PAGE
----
Created: 2023-04-16

  • Belief in a strong central government with broad powers to control society and enforce its will.
  • The belief that individual liberties and rights should be subordinated to the interests of the state.
  • The use of force, coercion, or intimidation to suppress dissent or opposition.
  • The belief that certain groups or individuals are inherently superior or inferior to others, based on characteristics such as race, ethnicity, religion, or gender.
  • The rejection of democratic values such as freedom of speech, freedom of the press, and the rule of law.
  • The belief in the need for strict social and cultural norms, often enforced by the state.
  • The glorification of war, violence, or aggression as a means of achieving political goals.
  • The use of propaganda and censorship to control the flow of information and shape public opinion.
  • The belief that political power should be concentrated in the hands of a select few individuals or groups.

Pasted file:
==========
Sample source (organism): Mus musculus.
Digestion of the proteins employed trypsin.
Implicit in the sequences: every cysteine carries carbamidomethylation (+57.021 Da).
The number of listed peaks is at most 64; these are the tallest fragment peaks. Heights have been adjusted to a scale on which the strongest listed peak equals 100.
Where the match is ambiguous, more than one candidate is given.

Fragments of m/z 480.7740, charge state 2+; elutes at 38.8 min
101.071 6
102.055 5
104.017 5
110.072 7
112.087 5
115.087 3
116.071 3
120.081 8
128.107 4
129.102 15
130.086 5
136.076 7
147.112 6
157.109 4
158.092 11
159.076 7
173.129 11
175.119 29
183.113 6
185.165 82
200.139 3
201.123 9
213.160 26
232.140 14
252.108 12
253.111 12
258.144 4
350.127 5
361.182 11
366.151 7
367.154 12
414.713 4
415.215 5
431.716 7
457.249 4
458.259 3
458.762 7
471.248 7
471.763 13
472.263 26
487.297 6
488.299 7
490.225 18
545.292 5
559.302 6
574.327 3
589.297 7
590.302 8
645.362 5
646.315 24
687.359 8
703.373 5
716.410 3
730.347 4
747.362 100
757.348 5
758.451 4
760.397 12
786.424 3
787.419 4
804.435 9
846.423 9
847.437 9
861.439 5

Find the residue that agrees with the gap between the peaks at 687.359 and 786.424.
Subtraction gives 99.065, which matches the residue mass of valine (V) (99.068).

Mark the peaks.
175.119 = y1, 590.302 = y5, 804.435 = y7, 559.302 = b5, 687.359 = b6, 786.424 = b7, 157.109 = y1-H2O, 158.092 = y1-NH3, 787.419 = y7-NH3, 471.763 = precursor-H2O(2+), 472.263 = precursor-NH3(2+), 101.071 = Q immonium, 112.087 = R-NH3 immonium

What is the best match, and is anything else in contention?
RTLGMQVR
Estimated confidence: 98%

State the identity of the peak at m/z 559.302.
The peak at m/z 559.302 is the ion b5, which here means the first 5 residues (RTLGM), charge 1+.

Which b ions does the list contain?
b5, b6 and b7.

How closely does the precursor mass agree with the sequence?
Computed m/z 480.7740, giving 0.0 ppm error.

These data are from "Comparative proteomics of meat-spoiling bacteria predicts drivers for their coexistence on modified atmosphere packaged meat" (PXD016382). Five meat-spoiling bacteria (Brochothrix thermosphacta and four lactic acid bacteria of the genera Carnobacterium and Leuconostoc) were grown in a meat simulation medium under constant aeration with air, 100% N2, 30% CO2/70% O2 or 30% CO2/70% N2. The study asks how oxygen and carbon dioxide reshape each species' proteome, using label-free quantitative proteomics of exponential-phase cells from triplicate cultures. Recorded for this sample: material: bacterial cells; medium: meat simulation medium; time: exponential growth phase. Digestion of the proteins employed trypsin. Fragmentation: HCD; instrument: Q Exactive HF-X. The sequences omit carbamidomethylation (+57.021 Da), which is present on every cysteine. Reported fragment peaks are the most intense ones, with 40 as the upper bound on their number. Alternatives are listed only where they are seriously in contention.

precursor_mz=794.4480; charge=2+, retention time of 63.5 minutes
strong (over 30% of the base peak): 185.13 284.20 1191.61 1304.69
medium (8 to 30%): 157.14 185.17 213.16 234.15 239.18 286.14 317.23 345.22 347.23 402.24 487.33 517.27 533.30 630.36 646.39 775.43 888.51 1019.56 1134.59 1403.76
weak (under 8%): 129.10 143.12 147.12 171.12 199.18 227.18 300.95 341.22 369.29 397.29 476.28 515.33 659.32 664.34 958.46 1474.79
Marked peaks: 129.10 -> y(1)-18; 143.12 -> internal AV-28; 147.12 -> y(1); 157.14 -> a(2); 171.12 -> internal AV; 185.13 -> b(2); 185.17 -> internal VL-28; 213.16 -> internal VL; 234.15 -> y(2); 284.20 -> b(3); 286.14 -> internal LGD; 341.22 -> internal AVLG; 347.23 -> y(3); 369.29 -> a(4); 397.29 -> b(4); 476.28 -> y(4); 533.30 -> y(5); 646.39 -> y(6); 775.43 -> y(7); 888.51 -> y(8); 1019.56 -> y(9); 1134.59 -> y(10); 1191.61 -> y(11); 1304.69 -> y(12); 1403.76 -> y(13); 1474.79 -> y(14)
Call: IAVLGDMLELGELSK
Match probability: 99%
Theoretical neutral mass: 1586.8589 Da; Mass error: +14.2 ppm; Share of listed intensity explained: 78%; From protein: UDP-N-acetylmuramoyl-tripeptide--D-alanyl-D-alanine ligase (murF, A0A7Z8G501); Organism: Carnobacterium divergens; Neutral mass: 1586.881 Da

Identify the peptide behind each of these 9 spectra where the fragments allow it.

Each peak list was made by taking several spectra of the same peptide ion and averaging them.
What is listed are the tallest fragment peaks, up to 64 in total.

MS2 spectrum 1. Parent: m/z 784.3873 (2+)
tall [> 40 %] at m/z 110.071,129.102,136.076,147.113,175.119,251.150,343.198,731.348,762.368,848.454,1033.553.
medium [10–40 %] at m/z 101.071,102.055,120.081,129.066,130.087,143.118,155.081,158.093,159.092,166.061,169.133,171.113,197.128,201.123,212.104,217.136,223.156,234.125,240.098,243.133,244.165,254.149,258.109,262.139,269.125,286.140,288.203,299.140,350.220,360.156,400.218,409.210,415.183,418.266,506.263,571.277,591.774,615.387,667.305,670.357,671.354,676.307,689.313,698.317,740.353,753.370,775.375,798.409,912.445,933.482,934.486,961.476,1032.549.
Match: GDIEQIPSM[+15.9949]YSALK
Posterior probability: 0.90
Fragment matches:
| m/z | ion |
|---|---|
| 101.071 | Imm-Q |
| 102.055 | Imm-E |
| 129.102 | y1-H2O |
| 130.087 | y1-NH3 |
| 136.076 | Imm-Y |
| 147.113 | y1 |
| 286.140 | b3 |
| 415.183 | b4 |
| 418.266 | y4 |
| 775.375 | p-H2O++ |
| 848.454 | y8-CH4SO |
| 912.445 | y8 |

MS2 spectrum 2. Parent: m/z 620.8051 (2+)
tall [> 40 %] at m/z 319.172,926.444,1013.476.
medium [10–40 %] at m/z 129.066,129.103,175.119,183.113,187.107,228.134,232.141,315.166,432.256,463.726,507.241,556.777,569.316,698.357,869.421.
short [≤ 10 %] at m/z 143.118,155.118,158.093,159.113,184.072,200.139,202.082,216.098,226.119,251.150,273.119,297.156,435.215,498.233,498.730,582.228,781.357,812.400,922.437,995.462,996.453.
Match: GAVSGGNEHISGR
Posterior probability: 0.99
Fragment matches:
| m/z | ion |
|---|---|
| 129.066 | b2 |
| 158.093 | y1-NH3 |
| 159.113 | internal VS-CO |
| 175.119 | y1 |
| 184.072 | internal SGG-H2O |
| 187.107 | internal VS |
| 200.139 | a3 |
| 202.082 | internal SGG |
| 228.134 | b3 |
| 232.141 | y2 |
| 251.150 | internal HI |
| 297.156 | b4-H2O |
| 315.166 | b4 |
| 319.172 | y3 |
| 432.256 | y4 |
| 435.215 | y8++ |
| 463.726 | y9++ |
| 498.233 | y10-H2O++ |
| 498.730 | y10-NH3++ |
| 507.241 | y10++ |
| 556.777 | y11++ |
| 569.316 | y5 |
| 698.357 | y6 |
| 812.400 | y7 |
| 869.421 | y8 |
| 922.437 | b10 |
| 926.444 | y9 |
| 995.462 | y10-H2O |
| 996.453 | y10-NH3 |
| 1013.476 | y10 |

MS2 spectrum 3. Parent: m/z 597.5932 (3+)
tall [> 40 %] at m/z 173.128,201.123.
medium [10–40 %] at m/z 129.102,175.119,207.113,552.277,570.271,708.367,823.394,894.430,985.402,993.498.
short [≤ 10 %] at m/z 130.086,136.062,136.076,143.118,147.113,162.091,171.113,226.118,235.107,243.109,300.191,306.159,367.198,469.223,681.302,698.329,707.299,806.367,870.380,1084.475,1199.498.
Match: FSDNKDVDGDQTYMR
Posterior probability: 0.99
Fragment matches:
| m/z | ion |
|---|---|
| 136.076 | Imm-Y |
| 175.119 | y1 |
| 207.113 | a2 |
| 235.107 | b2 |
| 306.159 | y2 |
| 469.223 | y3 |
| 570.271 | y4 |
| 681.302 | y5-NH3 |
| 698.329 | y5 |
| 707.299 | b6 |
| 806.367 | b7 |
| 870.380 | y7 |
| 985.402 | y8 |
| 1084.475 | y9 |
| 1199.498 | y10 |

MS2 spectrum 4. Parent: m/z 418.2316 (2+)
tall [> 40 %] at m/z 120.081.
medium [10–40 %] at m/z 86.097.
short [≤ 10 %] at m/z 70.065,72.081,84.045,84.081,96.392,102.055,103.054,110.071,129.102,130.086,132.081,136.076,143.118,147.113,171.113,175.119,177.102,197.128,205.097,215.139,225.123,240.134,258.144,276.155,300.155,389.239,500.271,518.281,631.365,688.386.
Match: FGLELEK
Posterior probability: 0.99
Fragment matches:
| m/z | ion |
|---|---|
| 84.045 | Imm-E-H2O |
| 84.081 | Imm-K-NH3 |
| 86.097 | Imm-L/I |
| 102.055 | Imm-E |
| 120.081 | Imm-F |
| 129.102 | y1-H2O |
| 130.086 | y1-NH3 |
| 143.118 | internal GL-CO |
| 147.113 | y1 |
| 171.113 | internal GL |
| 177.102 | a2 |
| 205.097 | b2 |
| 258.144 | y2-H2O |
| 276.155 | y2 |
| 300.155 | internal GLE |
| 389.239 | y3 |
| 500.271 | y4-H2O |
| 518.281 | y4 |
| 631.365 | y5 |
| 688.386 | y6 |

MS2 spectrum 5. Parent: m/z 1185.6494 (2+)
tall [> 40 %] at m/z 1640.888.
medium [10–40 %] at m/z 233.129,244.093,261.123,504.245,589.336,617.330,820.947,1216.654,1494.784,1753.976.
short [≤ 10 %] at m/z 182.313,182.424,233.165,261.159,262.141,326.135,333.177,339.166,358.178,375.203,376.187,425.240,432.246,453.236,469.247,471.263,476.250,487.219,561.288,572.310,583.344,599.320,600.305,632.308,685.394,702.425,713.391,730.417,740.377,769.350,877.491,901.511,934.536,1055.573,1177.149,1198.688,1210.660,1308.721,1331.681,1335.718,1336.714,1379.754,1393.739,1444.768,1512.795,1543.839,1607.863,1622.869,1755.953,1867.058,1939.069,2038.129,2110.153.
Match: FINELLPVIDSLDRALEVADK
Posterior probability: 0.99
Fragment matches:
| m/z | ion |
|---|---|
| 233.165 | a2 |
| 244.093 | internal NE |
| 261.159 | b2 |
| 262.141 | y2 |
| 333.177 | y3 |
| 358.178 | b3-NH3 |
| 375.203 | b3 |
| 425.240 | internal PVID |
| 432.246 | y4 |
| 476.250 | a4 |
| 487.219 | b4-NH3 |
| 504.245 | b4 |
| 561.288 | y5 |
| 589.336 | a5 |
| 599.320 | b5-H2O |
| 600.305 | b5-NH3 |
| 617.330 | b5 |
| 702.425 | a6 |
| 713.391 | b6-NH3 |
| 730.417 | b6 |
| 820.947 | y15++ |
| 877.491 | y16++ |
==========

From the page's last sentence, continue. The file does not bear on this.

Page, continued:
Social Totalitarianism

To summarise, I define totalitarianism as a) the attempt to use the power of the state to dictate, rather than reflect, culture, and b) the loss of any distinction between dissent and defiance that necessarily and inevitably results from this.

Social totalitarianism seeks to control and dictate culture in an oppressive fashion, just as state totalitarianism does. However, it does not seek (or perhaps more accurately, is not able) to use the state's monopoly on force to enforce this control. Instead, it uses methods of social incentivization. It establishes and enforces an orthodoxy by terrorising people not that they will be charged, abducted or killed if they offend the ruling orthodoxy, but that instead they will be socially excommunicated; that they will be fired; that they will be unpersoned; that their name will be slandered; that they will become a pariah; even that their bank accounts will be closed.